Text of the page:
If we sound like a broken record, I apologize in advance, but there is a reason we implore our viewers to spend less when using options, and the reason is quite simple: if you spend less, you lose less, and last week's trades offered a great example of that.
Let's start with Stacey collar on the one stock that refuses to go down: Goldman Sachs . Like any sane person, she was skeptical that Goldman could continue to defy the laws of physics and go higher. So against a theoretical long, Stacey suggested selling the Jan 200-strike call for $6.75, and used that money to finance the purchase of the Jan 160-strike call for $6.70, net-net collecting $0.05 to protect her position. The trade gives her upside to $200.05 (every penny counts when you're spending less to make more) and offers protection below $160.05 (it just sounds better than $160).
Dan offered up a similar trade structure. He suggested what's called a put spread collar. What does that mean? Well, like Stacey, Dan was looking to protect profits on his long position in Apple , another stock that refuses to go down. So he employed a similar strategy. He sold an upside call to finance the purchase of downside protection. Specifically, against a long, he sold the Jan 220-strike call for $3.90 and than used that money to buy Jan 175-strike put for $10.90, net-net paying seven bucks to get protection eight bucks below where the stock is trading. But that was too much money for Dan, so he then sold the Apple Jan 160-put and collected an additional $5.90. When everything was said and done, Dan spent $1.10 for a trade that allows him to basically profit if Apple shares soar to $220 by January, but is protected below $175 to $160 over the same period of time. But because he sold that 160-strike put, he loses protection below that level. You take some, you give some.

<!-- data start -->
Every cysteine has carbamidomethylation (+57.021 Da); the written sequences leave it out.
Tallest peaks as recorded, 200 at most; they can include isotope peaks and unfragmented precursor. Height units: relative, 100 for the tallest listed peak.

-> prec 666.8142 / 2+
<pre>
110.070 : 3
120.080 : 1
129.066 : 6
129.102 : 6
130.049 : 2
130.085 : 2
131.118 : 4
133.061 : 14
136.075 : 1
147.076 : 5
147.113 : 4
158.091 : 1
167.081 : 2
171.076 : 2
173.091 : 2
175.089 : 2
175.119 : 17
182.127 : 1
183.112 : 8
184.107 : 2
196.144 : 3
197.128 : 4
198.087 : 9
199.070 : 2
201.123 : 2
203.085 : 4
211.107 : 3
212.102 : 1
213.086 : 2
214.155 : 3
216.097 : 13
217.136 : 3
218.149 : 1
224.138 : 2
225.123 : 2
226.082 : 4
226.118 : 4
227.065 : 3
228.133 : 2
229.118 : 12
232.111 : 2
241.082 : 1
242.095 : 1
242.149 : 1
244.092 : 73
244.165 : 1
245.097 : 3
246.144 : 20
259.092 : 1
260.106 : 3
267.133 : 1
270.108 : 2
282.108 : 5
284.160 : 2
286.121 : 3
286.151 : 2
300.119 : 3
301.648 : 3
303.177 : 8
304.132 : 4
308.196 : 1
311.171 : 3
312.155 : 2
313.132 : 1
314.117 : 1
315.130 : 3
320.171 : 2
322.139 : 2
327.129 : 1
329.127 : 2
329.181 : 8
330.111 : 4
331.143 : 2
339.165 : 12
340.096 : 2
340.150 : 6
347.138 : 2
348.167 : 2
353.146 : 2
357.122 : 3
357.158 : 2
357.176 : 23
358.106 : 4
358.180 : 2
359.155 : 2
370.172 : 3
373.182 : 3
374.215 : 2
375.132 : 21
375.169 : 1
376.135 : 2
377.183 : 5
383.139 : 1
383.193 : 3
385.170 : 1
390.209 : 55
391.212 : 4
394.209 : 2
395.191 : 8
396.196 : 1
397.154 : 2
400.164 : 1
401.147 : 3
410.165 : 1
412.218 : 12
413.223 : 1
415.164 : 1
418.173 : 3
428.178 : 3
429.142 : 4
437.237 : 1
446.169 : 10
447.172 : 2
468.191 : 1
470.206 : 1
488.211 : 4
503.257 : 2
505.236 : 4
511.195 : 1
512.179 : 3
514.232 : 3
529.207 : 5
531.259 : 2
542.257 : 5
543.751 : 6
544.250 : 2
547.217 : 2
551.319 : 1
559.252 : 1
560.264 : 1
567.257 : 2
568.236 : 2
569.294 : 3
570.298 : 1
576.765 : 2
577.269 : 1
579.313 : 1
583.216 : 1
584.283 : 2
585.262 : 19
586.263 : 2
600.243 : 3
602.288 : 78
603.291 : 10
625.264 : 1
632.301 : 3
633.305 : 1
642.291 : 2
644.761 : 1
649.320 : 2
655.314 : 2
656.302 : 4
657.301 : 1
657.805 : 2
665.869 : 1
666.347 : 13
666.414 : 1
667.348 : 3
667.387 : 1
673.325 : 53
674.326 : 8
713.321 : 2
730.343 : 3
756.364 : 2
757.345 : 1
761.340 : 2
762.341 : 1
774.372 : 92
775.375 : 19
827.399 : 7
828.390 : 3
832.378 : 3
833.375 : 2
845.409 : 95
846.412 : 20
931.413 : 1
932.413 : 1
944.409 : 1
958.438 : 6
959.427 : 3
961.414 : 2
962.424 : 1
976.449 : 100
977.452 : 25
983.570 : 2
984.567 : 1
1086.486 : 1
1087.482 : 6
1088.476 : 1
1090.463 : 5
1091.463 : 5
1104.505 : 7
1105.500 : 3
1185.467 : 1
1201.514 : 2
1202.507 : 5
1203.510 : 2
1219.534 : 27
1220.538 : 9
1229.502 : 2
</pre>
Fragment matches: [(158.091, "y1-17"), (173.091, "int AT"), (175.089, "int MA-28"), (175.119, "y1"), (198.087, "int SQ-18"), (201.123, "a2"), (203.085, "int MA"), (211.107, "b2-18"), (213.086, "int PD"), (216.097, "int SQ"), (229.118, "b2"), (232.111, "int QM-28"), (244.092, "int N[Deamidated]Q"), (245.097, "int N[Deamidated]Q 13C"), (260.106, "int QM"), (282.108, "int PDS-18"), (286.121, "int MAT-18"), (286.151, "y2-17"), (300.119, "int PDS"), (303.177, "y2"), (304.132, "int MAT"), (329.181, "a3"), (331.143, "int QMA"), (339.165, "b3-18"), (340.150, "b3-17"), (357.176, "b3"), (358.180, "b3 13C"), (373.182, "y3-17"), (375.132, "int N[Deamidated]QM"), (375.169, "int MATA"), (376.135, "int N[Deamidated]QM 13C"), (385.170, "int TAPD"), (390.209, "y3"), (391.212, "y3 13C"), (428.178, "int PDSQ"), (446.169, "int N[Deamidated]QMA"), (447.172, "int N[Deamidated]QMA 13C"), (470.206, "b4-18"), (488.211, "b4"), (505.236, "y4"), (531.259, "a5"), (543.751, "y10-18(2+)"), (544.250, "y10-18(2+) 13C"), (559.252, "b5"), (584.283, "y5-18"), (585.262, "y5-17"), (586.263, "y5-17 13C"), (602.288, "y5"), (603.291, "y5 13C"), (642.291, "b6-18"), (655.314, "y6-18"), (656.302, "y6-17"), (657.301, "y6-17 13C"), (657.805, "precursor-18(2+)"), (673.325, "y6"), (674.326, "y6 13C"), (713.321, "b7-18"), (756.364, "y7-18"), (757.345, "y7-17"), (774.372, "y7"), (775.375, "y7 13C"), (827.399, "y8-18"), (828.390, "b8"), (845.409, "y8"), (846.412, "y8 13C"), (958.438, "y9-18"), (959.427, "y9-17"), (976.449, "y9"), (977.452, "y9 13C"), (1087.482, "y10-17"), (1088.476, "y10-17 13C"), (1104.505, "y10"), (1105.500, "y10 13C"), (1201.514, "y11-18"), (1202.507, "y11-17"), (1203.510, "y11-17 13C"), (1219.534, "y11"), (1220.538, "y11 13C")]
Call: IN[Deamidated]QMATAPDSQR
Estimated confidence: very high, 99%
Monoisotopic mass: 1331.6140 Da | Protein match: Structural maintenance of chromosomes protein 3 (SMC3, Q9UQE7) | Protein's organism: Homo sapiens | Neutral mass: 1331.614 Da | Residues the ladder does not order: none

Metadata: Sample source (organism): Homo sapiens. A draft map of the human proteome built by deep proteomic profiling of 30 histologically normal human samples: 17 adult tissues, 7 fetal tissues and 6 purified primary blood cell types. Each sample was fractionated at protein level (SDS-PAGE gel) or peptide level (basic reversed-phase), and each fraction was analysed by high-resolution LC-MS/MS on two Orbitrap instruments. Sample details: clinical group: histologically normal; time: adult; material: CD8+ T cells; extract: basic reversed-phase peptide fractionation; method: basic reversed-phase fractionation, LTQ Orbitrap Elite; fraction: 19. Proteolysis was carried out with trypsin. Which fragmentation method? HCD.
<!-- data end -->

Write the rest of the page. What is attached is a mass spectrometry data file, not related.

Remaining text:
In the award winning Put Up or Shut Up, Dan and Mike duked it out over the fate of oil. Mike sold the USO November 32-strike put for $1.50 and the USO November 37-strike call for $1.15, net-net collecting $2.65. In this structure, Mike does best if the USO does nothing, and both options expire worthless. But if the USO trades below or above those strikes, he could end up either long or short oil's ETF. So to protect himself, he bought November 42-strike call for $0.35. Now, he's collecting less ($2.30 to be exact), but he's protected against limitless losses if USO marches north of $37, and can make money on this trade is the USO trades between $39.30 and $29.70 by expiration.
Dan offered a slightly more bearish trade. He bought the USO November 33-strike put for $2.00 and then sold two of the November 30-strike puts for a total of $1.80. Net-net, Dan paid a total of $0.20 for a trade that begins paying off once USO trades south of $32.80. His maximum profit of $2.80 kicks in at $30, and his protection trails off at $27.20. Some similarities here: both trades pay off if crude trades slightly lower, although in Mike's strategy, he would prefer that USO does nothing. And both trades will get you long the USO if the stock trades significantly lower. And the payout are similar too, with Dan hoping to make $2.80 if USO goes lower, and Mike hoping to make $2.30 if the stock does nothing or moves slightly lower.
One trade, two strategies.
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